(2) Each loan shall be on real estate situated within the commonwealth or within a radius of 100 miles of the main office of the credit union without regard to geographical location…” (Emphasis supplied.)
With regard to federal law, the NCUA’s regulation at 12 CFR § 741.8(a) provides in relevant part that a state-chartered credit union insured by the National Credit Union Share Insurance Fund (NCUSIF) must receive approval from the NCUA before purchasing loans from:
“(1) Any credit union that is not insured by the NCUSIF; (and)
(2) Any other financial-type institution (including depository institutions, mortgage banks, consumer finance companies, insurance companies, loan brokers, and other loan sellers or liability traders)…”
The Division notes that there are several types of transactions that do not require approval from the NCUA at 12 CFR 741.8(b).
Your request poses two questions, which will be addressed in order:
(1) Whether a credit union can purchase real estate mortgage loans from a bank, credit union, or CUSO, and what limitations, if any, would there be; and
(2) If so, could there be a partial sale or assignment of interest in such loans to the originating financial institution.
Question #1: Authority Governing the Acquisition of Real Estate Mortgage Loans
With regard to the first question, one of the key clauses in the Introductory Paragraph of Section 65E (Introductory Paragraph) is “subject to limitations imposed by section 65 to section 65E, inclusive, or other general law.” At issue is the significance of this text, specifically, whether the limitations on the real estate mortgage loans that a credit union could make to its members would also set forth restrictions on the real estate loans it could purchase under clause (1) of Section 65E (Section 65E(1)). Potential limitations include whether the loan of a non-member could be purchased; whether there was any geographic limitation; and whether there are any limitations with regard to the financial institutions from which a loan could be purchased.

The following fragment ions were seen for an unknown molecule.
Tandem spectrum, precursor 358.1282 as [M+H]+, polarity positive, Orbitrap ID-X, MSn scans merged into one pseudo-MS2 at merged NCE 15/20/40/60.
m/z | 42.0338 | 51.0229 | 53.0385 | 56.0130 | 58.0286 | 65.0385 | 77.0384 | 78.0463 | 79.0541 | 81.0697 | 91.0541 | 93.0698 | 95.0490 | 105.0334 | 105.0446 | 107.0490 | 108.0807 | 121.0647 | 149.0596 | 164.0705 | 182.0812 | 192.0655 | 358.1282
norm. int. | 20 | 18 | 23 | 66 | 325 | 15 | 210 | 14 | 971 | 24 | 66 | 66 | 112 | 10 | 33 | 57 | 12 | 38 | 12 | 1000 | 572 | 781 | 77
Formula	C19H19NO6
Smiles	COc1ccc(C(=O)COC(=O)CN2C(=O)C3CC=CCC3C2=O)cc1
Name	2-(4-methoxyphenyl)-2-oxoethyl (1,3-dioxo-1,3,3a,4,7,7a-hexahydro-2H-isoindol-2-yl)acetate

There is no provision set forth in Section 65 to Section 65E, inclusive, setting any express limitation with regard to the acquisition of mortgage loans. The provisions of these sections generally reference lending authorities and related matters.
The Division notes that there is no express limitation on the types of financial institutions from which the purchases of loans authorized in Section 65E(1) can be obtained. With regard to the types of institutions, this is in contrast with clause (3) of Section 65E, regarding participation loan authorities for consumer loans, for which a credit union may only “buy, sell or make loan as participations loans with any other federally-insured credit union, bank or insurance company…” In addition, there is no express requirement in Section 65E(1) or elsewhere that the purchase of loans be limited to loans of credit union members. The Division notes, however, that safety and soundness considerations are an inherent potential limitation in all activities under these provisions.